This week the New York Times reported that a man had been released from prison after spending many years in solitary confinement. Albert Woodfox arrived at Louisiana State Penitentiary in 1971. He was released on February 19, 2016, after more than 40 years behind bars. Much of his time was spent in solitary confinement because of a crime he did not commit.
In 1972 a white correctional office was killed at Louisiana State Penitentiary. Woodfox and two other men were charged for his murder. No forensic evidence linked Woodfox to the crime. There convictions were based only on testimony from witnesses. Since that time, it has come to light that those witness testimonies were problematic.
For more information, read the New York Times article “For 45 Years In Prison, Louisiana Man Kept Calm and Held Fast to Hope” by clicking here.
The Equal Justice Initiative published an article yesterday that examined the record-breaking number of exonerations in the United States in 2015.
The article reports that 149 people were exonerated in 2015 after being wrongfully incarcerated, and according to the National Registry of Exonerations, the number of exonerations in America have doubled since 2011. According to the report, “we now average nearly three exonerations a week,” and “most [now] get little attention” because they happen so frequently.
The article and report also cite a number of ways in which 2015’s exoneration rate is record-breaking. Of the 58 people exonerated for homicide in 2015, more than two-thirds were minorities, and half were African-American. The National Registry of Exonerations also cited official misconduct in 65 of the exonerations in 2015, and three-quarters of the 58 homicide exonerations involved known official misconduct.
There were also 27 exonerations for cases based on false confessions and 65 exonerations for guilty-plea cases. According to EJI’s article, “more than 80 percent of the false confessions were in homicide cases, mostly by defendants who were under 18 or mentally handicapped or both, the [National] [R]egistry [of Exonerations] reports.”
You can read the full article by the Equal Justice Initiative here.
You can read the National Registry of Exonerations report for 2015 here.
In the first few weeks of February, the popular photo blog Humans of New York has featured photographs and stories of federal prison inmates. The inmates are from five prisons across the Northeast. Some inmates tell the story of how they ended up in prison and some talk about what they are doing in prison. One inmate talks about a class he started for parents to send coloring projects, bedtime stories, and other creative projects to their kids. Read his story by clicking here.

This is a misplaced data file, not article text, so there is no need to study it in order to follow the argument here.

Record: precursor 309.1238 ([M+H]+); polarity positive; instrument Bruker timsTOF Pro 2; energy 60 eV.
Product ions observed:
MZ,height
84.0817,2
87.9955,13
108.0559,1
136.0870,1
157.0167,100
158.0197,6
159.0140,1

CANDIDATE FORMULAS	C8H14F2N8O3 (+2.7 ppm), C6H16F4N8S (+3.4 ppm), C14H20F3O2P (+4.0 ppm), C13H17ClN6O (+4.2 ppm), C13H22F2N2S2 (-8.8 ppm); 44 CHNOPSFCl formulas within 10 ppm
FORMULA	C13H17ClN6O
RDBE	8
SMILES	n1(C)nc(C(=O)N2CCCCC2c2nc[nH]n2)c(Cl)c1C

Although the blog features mostly people who live in New York City, sometimes photographer, Brandon Stanton, shares stories of people whose voices might not otherwise be heard. In this case that is federal prison inmates. In December he featured stories of Syrian refugees.
To view the blog Humans of New York, click here.
On February 10th, 2016, the Morgridge Center for Public Service and Madison-area Urban Ministry are teaming up to put on an event entitled Returning Prisoner Simulation that is directly related to the themes discussed by Bryan Stevenson in Just Mercy.
Participants in the event will have the opportunity to walk in recently released inmates’ shoes as they experience the same obstacles faced by released inmates upon their re-entry to society from jail and/or prison.
The Morgridge Center for Public Service’s Facebook page describes the event more fully, stating that:
“This workshop begins with an introduction to the principles of Restorative Justice and explains the basic needs of returning prisoners. Each participant receives a mock profile that describes the life of a former prisoner and they take on the role of that character during a brief role-play. They must complete fundamental life tasks, such as finding housing and a job, or simply cashing a check.
By incorporating the restorative practice of storytelling, the simulation opens a glimpse into the sense of overwhelming frustration that a newly-released prisoner may feel. Immediately after the role-play, a facilitated debriefing by the simulation director allows participants to share their immediate reactions.”
The event will take place from 6-8:30 pm on Wednesday, February 10th, in the Red Gym at the UW-Madison campus. Participation is limited (there are about 80 spots), so if you are interested in attending, you can register for the event by clicking here.
To view the Morgridge Center’s Facebook page for this event, click here.